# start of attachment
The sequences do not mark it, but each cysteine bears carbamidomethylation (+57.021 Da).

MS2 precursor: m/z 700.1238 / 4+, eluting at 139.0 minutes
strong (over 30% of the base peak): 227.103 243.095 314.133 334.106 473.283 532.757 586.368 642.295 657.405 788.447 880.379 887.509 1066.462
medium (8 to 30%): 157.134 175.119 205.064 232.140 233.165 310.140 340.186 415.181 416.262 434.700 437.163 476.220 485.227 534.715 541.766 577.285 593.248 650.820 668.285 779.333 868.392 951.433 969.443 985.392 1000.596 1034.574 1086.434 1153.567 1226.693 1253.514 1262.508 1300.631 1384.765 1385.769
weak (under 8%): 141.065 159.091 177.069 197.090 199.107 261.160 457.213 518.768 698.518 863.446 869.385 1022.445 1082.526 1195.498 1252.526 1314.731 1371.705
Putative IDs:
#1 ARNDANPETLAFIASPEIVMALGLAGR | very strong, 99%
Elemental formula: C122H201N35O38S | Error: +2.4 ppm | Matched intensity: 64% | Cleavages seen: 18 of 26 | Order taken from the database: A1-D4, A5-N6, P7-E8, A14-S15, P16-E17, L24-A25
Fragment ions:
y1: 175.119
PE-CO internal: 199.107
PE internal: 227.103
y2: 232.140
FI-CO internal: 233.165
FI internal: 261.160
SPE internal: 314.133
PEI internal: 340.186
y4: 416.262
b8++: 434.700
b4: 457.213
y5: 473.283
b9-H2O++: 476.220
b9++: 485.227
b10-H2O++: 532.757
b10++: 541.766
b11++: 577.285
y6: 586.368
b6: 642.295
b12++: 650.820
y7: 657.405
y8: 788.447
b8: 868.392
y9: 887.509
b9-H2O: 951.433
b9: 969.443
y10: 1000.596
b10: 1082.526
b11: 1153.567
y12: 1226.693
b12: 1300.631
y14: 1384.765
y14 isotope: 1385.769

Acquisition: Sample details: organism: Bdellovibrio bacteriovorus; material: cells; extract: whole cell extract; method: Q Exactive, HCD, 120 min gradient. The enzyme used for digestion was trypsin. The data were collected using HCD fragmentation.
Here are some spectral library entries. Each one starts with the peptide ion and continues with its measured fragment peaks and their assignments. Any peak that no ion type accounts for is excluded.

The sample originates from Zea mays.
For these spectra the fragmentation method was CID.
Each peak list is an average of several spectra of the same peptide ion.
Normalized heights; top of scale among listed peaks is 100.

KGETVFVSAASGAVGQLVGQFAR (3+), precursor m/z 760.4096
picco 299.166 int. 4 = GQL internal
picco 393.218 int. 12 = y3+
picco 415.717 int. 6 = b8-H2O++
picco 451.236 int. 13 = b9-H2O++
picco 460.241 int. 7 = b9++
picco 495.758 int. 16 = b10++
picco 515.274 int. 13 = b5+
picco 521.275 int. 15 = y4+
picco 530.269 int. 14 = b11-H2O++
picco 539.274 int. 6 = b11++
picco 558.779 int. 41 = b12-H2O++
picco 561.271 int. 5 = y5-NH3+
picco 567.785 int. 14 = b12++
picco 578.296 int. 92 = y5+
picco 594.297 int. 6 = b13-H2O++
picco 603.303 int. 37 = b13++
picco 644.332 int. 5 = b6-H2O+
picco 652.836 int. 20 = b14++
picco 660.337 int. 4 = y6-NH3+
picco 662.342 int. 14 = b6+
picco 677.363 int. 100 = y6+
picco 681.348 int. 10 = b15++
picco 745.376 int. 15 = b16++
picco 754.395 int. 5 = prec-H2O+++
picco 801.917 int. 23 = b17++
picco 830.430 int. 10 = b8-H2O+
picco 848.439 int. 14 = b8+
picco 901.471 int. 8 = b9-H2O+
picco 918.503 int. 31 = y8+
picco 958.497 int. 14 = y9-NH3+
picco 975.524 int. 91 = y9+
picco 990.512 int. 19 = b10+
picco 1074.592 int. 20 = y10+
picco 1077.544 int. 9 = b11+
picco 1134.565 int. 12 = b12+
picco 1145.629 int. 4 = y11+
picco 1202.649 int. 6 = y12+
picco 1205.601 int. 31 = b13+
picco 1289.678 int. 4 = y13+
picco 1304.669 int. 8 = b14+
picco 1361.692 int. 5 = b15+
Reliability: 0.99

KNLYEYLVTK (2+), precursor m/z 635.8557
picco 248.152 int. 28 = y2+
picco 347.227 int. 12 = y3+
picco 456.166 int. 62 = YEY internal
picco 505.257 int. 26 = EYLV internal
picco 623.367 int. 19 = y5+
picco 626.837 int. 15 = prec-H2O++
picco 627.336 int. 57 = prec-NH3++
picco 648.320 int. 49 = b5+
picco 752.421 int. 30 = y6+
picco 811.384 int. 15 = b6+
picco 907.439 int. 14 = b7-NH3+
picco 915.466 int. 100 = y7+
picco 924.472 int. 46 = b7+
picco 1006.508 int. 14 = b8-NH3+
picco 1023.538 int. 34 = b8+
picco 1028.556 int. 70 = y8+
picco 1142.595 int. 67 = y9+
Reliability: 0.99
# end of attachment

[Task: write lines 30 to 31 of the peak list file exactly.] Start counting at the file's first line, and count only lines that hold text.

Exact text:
y7: 657.405
y8: 788.447